Researchers have identified a variety of factors associated with an increased risk of developing CVD. They are grouped into two categories: major risk factors and contributing risk

Cardiovascular disease (CVD) A collective TERMS term for various diseases of the heart and blood vessels.

Platelets Cell fragments in the blood that are necessary for the formation of blood clots.

Hypertension Sustained abnormally high blood pressure.

Atherosclerosis A form of CVD in which the inner layers of artery walls are made thick and irregular by plaque deposits; arteries become narrowed, and blood supply is reduced. lipoproteins Protein-and-lipid substances in the blood that carry fats and cholesterol; classified according to size, density, and chemical composition. low-density lipoprotein (LDL) A lipoprotein containing a moderate amount of protein and a large amount of cholesterol; “bad” cholesterol. factors. Some risk factors are linked to controllable aspects of lifestyle and can therefore be changed. Others are beyond your control. (You can evaluate your personal CVD risk factors in Part I of Lab 11.1.)


Major Risk Factors That Can Be Changed

The American Heart Association (AHA) has identified five major risk factors for CVD that can be changed: high blood pressure, tobacco use, poor diet, physical inactivity, and diabetes. Most Americans, including young adults, have major risk factors for CVD.

Tobacco Use Nearly 1 in 5 deaths is attributable to smoking. In 2011, an estimated 44 million Americans were tobacco users, including 14.3 million college students. Smoking remains one of the most preventable causes of CVD in the United States. People who smoke a pack of cigarettes a day have twice the risk of heart attack as nonsmokers; smoking two or more packs a day triples the risk. When smokers have heart attacks, they are two to three times more likely than nonsmokers to die from them. Cigarette smoking also doubles the risk of stroke.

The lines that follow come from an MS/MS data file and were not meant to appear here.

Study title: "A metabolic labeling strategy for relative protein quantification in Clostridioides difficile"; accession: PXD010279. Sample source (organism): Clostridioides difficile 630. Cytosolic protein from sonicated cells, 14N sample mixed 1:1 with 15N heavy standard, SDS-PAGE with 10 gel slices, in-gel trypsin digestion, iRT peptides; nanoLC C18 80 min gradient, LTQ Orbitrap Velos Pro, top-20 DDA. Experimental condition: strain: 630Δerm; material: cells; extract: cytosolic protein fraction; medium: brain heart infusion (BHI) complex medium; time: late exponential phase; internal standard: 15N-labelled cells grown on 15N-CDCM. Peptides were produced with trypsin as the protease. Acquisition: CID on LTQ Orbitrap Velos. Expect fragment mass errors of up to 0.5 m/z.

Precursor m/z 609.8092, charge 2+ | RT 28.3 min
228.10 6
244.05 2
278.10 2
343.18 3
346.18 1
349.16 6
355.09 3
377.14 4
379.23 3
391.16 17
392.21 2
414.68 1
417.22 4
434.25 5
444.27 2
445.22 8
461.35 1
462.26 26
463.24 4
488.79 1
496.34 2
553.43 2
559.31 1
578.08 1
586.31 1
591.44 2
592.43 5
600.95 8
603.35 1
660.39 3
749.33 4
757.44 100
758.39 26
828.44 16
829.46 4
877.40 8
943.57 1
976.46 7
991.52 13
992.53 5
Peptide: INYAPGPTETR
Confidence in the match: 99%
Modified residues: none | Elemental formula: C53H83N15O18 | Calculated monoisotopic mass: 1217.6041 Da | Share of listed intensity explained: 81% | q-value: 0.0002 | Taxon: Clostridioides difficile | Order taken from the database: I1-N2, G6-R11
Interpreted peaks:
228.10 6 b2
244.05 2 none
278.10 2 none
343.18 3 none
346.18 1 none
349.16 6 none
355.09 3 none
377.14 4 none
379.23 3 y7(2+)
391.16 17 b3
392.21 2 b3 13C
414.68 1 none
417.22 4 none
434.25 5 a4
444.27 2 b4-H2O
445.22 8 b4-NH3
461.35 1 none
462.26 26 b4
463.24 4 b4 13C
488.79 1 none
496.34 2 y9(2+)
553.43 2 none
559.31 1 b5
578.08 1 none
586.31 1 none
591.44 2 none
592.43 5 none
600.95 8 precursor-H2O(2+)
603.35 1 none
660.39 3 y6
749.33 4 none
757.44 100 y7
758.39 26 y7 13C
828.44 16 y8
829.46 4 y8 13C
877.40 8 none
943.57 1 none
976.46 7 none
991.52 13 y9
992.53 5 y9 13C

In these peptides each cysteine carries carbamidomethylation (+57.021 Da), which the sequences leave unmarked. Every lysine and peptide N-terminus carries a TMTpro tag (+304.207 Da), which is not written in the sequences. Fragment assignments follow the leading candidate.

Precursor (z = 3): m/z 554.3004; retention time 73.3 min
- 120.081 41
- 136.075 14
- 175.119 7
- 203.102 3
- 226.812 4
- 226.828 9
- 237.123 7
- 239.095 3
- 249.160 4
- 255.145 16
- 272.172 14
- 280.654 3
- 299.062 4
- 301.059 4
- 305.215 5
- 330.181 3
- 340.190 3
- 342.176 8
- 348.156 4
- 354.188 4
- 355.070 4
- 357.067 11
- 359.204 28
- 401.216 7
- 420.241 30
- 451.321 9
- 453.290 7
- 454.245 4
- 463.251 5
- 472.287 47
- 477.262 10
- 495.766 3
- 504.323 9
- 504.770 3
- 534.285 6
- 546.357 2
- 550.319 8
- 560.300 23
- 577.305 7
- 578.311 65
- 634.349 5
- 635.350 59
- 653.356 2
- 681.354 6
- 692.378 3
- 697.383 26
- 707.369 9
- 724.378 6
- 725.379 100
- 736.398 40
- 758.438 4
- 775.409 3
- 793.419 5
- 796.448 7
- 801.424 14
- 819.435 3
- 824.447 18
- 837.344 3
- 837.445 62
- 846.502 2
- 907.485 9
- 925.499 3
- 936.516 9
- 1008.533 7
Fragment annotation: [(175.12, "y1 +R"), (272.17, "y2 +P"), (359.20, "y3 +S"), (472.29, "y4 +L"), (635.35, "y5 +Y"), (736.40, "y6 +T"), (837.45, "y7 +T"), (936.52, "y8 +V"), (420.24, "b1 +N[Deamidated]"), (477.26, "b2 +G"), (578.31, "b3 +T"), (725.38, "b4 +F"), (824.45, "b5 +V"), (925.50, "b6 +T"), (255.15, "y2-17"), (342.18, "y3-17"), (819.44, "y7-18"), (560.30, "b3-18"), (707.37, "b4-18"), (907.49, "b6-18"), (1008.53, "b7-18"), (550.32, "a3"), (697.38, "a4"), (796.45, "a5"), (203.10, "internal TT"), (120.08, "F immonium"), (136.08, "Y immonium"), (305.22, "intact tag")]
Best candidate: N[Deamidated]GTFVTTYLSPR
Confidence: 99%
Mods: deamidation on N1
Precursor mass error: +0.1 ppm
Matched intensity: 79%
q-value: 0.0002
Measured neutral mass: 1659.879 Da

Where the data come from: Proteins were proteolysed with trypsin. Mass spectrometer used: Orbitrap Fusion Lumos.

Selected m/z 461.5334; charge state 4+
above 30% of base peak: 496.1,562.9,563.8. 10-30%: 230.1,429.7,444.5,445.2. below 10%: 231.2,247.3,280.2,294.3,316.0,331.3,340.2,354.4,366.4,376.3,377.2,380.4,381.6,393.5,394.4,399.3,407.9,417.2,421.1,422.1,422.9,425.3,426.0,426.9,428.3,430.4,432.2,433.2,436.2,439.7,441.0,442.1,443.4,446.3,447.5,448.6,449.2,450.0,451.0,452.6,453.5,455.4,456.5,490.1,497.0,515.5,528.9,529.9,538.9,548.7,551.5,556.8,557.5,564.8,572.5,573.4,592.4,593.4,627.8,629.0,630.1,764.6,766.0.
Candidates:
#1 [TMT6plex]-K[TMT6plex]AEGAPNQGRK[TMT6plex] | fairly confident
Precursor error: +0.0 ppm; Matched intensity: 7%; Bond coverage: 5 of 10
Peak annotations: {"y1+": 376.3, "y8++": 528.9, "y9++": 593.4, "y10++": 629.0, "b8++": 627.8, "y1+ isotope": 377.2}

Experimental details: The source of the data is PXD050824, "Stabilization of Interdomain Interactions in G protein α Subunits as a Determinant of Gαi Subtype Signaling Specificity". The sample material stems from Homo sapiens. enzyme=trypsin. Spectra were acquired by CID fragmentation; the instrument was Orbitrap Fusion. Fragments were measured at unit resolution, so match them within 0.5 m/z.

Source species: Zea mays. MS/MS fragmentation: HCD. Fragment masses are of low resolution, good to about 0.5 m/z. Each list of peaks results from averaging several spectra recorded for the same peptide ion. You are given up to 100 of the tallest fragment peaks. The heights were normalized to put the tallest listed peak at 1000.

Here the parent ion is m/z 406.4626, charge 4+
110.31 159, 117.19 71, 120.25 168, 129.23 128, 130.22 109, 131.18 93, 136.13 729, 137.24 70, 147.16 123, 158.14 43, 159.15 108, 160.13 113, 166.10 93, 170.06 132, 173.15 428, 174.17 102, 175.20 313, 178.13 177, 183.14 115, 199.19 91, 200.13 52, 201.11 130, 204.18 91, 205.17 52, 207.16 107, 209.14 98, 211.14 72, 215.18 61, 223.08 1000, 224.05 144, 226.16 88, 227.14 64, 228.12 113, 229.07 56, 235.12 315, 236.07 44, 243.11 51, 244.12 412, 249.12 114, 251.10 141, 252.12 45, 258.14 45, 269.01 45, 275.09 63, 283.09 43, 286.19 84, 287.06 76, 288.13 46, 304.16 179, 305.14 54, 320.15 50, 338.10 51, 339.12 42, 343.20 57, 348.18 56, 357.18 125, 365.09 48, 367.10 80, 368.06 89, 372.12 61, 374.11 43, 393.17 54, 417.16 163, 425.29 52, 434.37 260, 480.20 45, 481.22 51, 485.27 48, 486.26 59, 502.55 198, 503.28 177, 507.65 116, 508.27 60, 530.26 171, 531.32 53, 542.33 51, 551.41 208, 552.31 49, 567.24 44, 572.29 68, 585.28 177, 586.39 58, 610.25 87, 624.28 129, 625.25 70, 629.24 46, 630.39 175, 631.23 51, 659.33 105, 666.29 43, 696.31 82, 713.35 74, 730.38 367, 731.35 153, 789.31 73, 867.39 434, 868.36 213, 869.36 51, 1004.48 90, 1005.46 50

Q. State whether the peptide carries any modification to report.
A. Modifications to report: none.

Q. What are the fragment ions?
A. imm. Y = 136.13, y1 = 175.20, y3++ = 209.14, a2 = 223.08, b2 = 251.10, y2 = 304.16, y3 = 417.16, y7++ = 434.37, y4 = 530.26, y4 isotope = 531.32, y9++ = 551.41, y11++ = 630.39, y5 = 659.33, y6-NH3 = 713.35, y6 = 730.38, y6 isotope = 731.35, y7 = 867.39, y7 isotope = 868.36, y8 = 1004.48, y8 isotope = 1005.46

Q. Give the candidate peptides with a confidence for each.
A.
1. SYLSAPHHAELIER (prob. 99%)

Smoking harms the cardiovascular system in several ways:

• It damages the lining of arteries.

• It reduces the level of high-density lipoproteins (HDL), or “good” cholesterol.

• It raises the levels of triglycerides and low-density lipoproteins (LDL), or “bad” cholesterol.

• Nicotine increases blood pressure and heart rate.

• The carbon monoxide in cigarette smoke displaces oxygen in the blood, reducing the oxygen available to the body.

• Smoking causes platelets to stick together in the bloodstream, leading to clotting.

• Smoking speeds the development of fatty deposits in the arteries.

You don’t have to smoke to be affected. The risk of developing heart disease increases up to 30% among people exposed to environmental tobacco smoke (ETS) also known as “secondhand smoke.” Researchers estimate that about

46,000 nonsmokers die from heart disease each year as a result of exposure to ETS.

Answers (Test Your Knowledge)

1. False. Cardiovascular disease kills far more. Among American women, nearly 1 in 3 deaths is due to cardiovascular disease and about 1 in 34 is due to breast cancer.

2. c., 6 years. Both aerobic exercise and strength training significantly improve cardiovascular health.

3. All three. Whole grains (whole wheat, oatmeal, rye, barley, and brown rice), foods with omega-3 fatty acids (salmon), and foods high in potassium and low in sodium (bananas) all improve cardiovascular health.

Maybe You Like Them Too

Leave a Reply

2 + 3 =